You may think you’re effectively governing your business network data, but are you really? To answer the question, let’s first define a couple of important terms — “business network” and “data-flow governance.”
What is a business network? Traditional governance and management methodologies have long focused on the business’s governable assets, which can include:
- A directory of users who transmit data through a network and create data flows and access policies
- A data repository protected with encryption keys and associated backup, archive, and recovery procedures
- A collection of network zones protected by firewalls and router policies.
If what is carrying the governable assets is the business network itself, then our answer to the above question is “yes,” because the enterprise does, without question, effectively own and govern its directories, endpoints, and applications.
But it gets more complicated when we introduce cloud services to the mix. This expands the definition of the business network to include multi-enterprise data flows — an entirely different animal.
In this scenario, the bar is raised, forcing us to think through how we can govern data flows that are coursing through infrastructures and endpoints we don’t control. How are we supposed to govern a data flow and secure its journey across the applications and platforms of our business partners?
What tools will we need to achieve that level of control? Given this broadened perspective of the business network as a collection of flows, not just a collection of networking assets, what exactly does it mean to effectively “govern” it?
The data flows we’re trying to manage have life cycles. They’re born, their business purposes are identified, and they’re registered in repositories — all of which make it possible to track the corners of the infrastructure they’ll touch throughout their life cycles, even if some of those corners are not under our control.
Eventually, data flows are decommissioned, which presents yet another challenge: If we don’t have a good inventory of what a data flow’s assets are (that is, devices, services, applications, and network components) and by whom they are being used, how can we decommission the data flow, shut a service down, or perform a cloud migration? Plus, these semi-active, perhaps even fallow, assets can quickly become vulnerable to attack — with back doors left unlocked and keys held by persons unknown.
In this context, our applications, business processes, and endpoint connections become critical — you could even say value-added – components of governing data flow, because they help us analyse and classify the data flows even if we don’t manage the infrastructure from which they originate. They demand encryption, digital rights management, and mobile device management technologies that prepare the data for unknown handlers and destinations, so that they themselves don’t become security challenges!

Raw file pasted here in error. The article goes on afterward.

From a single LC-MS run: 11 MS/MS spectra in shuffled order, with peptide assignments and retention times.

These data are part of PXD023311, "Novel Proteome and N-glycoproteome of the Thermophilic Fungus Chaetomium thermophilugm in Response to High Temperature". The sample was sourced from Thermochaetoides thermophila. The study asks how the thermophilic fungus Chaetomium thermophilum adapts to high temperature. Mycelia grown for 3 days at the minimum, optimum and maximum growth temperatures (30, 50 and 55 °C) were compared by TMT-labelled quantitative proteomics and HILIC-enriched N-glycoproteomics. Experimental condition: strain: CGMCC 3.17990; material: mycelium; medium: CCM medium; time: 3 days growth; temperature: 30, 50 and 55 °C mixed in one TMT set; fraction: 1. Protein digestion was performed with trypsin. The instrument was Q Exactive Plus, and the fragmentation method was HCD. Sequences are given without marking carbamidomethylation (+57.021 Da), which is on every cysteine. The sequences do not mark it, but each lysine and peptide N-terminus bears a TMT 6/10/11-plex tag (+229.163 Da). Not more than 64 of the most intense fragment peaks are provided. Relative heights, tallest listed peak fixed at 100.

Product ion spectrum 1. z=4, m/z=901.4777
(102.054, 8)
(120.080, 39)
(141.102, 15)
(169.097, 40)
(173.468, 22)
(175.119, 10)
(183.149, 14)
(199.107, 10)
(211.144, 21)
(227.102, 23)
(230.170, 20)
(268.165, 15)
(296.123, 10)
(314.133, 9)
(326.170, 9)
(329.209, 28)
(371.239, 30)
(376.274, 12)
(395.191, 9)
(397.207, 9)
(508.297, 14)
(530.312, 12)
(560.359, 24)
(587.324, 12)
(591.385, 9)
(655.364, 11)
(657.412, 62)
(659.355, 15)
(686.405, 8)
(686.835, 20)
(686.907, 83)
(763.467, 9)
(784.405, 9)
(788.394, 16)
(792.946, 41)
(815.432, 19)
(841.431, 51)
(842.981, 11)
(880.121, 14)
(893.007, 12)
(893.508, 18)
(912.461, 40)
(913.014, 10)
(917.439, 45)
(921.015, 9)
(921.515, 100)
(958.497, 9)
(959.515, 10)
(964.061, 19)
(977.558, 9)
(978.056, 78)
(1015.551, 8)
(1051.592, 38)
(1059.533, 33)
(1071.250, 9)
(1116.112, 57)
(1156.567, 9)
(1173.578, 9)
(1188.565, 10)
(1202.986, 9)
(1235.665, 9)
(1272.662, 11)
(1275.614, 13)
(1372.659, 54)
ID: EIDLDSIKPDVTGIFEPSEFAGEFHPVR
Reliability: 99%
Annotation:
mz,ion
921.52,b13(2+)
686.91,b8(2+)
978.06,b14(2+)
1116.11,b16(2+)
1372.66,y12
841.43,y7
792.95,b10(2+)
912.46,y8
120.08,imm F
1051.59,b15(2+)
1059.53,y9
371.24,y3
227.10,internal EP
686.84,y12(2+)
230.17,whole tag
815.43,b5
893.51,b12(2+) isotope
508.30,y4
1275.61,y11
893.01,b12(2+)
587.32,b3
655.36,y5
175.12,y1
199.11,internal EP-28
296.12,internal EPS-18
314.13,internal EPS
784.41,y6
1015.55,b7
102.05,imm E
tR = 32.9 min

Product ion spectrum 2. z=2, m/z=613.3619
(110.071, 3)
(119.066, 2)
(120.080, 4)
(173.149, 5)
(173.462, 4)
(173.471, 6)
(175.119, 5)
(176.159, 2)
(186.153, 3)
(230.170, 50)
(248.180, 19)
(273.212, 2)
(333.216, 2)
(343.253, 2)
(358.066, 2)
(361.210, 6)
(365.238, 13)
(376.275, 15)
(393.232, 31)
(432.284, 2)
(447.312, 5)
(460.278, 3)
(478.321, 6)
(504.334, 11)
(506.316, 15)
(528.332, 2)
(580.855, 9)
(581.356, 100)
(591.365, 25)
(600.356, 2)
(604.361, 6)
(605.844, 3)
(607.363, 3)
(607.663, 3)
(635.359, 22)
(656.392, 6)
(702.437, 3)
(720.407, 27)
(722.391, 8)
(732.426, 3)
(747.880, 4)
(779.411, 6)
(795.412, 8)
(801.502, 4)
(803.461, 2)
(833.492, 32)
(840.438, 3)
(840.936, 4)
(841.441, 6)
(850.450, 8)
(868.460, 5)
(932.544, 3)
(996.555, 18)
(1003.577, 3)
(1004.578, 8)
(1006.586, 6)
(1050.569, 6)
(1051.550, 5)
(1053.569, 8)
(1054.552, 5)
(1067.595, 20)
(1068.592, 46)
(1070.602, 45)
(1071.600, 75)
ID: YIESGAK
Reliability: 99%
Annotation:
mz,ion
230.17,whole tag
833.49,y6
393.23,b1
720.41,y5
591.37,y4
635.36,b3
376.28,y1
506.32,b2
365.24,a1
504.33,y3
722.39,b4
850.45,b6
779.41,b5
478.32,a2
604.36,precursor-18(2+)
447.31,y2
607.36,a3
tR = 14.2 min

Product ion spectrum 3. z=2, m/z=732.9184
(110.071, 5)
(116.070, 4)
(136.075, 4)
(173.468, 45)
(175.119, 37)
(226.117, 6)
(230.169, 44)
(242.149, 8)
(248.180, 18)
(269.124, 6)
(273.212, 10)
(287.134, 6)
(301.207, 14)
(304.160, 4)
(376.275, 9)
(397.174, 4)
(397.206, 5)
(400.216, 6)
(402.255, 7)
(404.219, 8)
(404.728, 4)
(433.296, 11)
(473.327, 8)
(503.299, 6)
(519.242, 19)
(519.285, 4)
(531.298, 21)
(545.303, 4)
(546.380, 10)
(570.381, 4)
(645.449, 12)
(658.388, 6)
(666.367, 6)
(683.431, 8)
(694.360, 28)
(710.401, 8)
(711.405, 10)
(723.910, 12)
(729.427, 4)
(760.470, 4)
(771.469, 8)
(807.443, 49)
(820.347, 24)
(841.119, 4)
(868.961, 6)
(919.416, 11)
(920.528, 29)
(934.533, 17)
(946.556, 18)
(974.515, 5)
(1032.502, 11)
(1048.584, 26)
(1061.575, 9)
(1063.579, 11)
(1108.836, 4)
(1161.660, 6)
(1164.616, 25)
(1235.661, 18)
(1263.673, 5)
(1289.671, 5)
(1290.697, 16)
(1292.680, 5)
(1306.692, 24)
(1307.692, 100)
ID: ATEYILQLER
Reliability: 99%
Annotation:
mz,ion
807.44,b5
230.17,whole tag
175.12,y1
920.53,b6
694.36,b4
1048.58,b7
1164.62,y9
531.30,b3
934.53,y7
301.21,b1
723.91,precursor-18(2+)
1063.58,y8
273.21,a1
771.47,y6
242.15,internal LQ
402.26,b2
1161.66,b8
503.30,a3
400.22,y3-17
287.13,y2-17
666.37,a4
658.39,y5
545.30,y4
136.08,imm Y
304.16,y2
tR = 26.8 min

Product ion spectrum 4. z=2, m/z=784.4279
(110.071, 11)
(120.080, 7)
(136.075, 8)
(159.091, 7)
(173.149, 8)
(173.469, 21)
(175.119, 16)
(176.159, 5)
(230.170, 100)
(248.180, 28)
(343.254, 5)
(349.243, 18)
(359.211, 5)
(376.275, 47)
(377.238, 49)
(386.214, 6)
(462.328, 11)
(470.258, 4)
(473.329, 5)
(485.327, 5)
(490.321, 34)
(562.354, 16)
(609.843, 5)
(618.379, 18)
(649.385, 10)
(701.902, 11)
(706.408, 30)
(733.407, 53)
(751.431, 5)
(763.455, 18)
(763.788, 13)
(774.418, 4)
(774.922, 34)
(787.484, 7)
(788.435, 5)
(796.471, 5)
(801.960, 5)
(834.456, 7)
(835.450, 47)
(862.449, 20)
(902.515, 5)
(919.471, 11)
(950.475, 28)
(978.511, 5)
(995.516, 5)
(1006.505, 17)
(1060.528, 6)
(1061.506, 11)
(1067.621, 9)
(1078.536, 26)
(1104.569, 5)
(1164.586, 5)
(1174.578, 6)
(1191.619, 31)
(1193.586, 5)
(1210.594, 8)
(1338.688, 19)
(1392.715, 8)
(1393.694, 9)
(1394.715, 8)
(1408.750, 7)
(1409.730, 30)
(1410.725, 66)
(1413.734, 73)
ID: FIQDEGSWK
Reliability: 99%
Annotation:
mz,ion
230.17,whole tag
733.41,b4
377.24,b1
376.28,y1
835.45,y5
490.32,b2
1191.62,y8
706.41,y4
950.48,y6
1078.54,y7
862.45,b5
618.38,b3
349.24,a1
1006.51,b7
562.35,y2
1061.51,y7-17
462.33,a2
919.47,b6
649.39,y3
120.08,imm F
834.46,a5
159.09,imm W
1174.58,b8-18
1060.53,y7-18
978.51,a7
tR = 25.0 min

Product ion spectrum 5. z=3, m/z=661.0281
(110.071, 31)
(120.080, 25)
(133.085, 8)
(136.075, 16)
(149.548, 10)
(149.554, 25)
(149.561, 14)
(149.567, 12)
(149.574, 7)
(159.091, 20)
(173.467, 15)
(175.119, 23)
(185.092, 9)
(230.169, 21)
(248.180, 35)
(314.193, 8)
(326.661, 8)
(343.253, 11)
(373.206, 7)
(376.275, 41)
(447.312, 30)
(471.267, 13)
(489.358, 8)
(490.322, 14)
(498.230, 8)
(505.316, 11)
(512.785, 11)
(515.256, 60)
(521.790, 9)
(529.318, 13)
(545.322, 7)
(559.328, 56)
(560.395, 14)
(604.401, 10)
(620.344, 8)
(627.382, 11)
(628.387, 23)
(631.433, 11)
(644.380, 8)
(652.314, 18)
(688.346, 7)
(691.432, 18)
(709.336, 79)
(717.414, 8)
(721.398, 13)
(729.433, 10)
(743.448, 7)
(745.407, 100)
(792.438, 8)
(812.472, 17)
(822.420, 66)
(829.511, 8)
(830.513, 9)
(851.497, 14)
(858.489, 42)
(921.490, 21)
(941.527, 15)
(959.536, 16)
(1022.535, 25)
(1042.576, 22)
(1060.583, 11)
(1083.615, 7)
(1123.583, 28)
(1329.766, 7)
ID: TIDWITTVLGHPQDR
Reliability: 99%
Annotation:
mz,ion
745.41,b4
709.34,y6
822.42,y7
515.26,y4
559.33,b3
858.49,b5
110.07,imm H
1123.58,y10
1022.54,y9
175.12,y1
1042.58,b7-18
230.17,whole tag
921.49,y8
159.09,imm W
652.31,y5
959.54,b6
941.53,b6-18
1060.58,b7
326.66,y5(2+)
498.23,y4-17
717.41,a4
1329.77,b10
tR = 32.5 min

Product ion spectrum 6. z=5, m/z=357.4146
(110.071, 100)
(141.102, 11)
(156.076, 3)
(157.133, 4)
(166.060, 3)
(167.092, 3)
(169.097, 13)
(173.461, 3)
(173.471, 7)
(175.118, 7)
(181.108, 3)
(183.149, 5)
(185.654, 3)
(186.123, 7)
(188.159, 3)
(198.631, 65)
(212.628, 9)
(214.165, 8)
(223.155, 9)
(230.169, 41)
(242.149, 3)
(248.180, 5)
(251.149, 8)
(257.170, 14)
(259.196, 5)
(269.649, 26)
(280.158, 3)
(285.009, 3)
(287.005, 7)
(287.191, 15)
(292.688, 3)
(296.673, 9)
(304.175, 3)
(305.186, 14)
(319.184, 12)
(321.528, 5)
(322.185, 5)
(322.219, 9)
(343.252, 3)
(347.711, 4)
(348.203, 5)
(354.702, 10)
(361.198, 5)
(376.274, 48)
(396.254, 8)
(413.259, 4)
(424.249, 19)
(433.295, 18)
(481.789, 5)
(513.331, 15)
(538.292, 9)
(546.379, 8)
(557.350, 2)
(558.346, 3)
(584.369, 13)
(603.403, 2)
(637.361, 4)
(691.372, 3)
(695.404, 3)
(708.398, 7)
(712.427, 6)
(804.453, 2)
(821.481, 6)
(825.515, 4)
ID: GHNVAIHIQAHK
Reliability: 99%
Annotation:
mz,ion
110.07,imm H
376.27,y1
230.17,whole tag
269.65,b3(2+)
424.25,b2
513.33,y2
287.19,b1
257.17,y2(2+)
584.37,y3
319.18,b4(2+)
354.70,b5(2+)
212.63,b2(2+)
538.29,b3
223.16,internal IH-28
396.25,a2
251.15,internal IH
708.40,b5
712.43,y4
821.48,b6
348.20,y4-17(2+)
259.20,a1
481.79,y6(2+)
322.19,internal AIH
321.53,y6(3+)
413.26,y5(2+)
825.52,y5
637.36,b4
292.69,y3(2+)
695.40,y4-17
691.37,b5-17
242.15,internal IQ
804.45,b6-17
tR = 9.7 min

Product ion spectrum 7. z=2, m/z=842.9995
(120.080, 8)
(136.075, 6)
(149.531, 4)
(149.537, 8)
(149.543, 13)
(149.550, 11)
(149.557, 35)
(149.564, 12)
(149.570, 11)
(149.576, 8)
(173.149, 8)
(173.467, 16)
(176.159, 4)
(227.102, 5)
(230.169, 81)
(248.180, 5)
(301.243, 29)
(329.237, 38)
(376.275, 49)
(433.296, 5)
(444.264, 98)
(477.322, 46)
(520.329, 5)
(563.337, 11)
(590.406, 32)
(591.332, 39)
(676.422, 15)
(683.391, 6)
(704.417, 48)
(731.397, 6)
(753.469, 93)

With an understanding that the network is in a constant state of flux, we need to think of governance as a discipline not merely of life cycle management, compliance, and operational support, but of continuous improvement and refactoring. This perspective is certainly clear when there is a special event like a migration, whether due to a technology refresh or a merger.
When we imagine data flows not just technically but also in their business context, we can begin evolving the way flows are organised, enriching the metadata, enhancing the historical perspective we can attach to data flows, and valuing the business insight a Big Data analysis can yield over this repository.
So, in the pursuit of governing the flow of data, does it make sense to try to reverse-engineer an existing ecosystem in an effort to figure out what’s happening with those flows? Should we apply analytics to data flows, logs, and feeds culled from vast batches of Big Data; derive de facto SLAs; improve our metrics; and then use the results as a baseline for managing the ensuing data-flow life cycle?
These are heady strategies, certainly. And they’re admittedly impractical strategies in some instances, as well, since many business flows are infrequent — a quarterly or annual process, for example. We must exercise caution in those instances or else, as we reverse-engineer our business network in an effort to more effectively govern it, we’ll risk bringing down the existing-albeit-antiquated governance model too quickly and careening headlong into disaster.
If a new era of effective data-flow governance will take time to establish — if it’s a tree that will need time to take root and grow — then now is the time to sow the seeds. Improving the quality of the governance of business network data, initiating the inventory and assessment process, and investing in tools that will give us a data-centric approach and the ability to maintain governance without direct infrastructure control are all lofty goals.
But in an age where cloud services and multi-enterprise data flows are adding complexity to what was already a complicated governance task, they’re more than mere goals — they are crucial responsibilities that we cannot afford to shirk.